On March 25, the U.S. Supreme Court heard arguments in Sebelius v. Hobby Lobby Stores, Inc., a case that will set an important precedent regarding the exercise of religious freedom in our country. An opinion is expected to be rendered by the end of June.
By bringing his case to the Supreme Court, Steve Green, President of Hobby Lobby, is asking a question that has widespread ramifications: “Are [people in America that have a business] able to operate that business according to their deeply held religious beliefs?”
If the Justices rule in Hobby Lobby’s favor, then the answer is yes. Organizations will be able to abide by their faith commitments and deny health coverage of abortive drugs, which cause the death of human embryos.
If the Justices rule in favor of the Department of Health and Human Services, then the answer is no. Business owners will be prevented from following their consciences and forced to follow the rules of ObamaCare instead.
This particular Supreme Court ruling will have an impact not only on Hobby Lobby and Conestoga Wood Specialties — the two parties in this case — but also on other organizations (nonprofit and for-profit) that are Christ-centered and engage in faith-driven activities, including humanitarian relief, community development, and apologetics training.
For this reason, Summit Ministries has joined 23 other Christian ministries in filing an amicus brief before the Supreme Court, opposing the contraception mandate under the health-care-reform law. All organizations in this brief (including the Billy Graham Evangelistic Association, Compassion International, and The Navigators) have similar views on abortion-inducing drugs and would be adversely affected if compelled by the government to act in a way contrary to their stated faith commitments.
The following are excerpts of the amicus brief joined by Summit:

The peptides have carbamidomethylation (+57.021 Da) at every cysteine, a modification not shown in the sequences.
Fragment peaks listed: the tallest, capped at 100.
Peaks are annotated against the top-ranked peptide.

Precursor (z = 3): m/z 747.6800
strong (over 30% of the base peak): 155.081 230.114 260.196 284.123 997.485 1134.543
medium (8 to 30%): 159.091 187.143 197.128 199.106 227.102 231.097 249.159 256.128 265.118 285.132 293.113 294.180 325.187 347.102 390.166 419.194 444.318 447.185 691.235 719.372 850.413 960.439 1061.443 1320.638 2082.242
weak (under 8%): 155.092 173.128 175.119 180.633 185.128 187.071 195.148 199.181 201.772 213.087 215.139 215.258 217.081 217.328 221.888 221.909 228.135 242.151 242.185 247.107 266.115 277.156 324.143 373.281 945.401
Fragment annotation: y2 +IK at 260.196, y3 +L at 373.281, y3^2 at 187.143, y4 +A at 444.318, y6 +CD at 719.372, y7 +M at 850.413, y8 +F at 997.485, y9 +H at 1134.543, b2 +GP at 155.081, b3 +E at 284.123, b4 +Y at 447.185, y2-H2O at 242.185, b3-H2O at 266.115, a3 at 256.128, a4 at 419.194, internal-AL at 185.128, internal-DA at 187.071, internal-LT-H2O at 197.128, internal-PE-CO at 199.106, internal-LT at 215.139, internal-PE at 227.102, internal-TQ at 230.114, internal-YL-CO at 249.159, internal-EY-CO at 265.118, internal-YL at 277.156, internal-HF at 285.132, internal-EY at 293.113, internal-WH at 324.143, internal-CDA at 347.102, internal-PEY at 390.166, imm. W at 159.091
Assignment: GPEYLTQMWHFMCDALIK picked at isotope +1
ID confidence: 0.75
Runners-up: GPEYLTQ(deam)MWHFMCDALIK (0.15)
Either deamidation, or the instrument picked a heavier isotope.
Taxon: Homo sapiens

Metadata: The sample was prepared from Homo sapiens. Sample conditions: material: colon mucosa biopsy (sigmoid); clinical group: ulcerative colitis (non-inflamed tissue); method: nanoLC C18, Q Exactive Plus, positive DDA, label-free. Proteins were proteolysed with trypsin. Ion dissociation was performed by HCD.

“Religious liberty in this country reflects, among other things, the twin propositions that duty to God transcends duty to society, and that true religious faith cannot be coerced. James Madison captured these propositions in his Memorial and Remonstrance Against Religious Assessments:
“‘It is the duty of every man to render to the Creator such homage, and such only, as he believes to be acceptable to him. This duty is precedent both in order of time and degree of obligation, to the claims of Civil Society. Before any man can be considered as a member of Civil Society, he must be considered as a subject of the Governor of the Universe. … ’
“Because individuals possess an inalienable right and duty to worship God as they deem best, government can have no authority over religious exercise as such. Put differently, civil government is not the highest authority in human affairs.” (14-15)
“[T]he reasoning underlying the Secretary’s proposed blanket rule — that persons cannot at the same time engage in commercial activity and exercise religion — imposes a government-defined orthodoxy that improperly bifurcates the religious and the secular. Government officials have no constitutional competence or authority to navigate this line based on perceived religious content. And by recognizing religious exercise only at the margins of civil society, the Secretary’s position disregards the myriad ways in which religious beliefs relate to virtually all aspects of life.” (21-22)
“The Secretary also asserts, as if it were an axiom, that because for-profit corporations engage in commercial activities, they cannot at the same time exercise religion. This assertion entirely fails to comprehend the extent to which religion may direct the conduct of activities and the diversity of religious exercise.” (31)
One of the main features of Summit’s teaching is that the Lordship of Christ applies to every area of life. The biblical worldview — the picture of reality that is set forth in the pages of scripture — requires that we act in accordance with truth in every place and at all times.
We believe that the law of the omnipresent God is itself omnipresent, requiring us to abide by its commands whether we are in the privacy of our homes or in the public square. There are no spatial constraints to the moral law, which is written on our hearts and to which we are all accountable. By forcing religious believers — whether individuals or business owners — to act in opposition to the moral law, the U.S. government is violating both the Free Exercise Clause of the U.S. Constitution and the Religious Freedom Restoration Act of 1993.
It is our prayer that the Supreme Court preserves religious liberty — our first freedom — by ruling in favor of Hobby Lobby.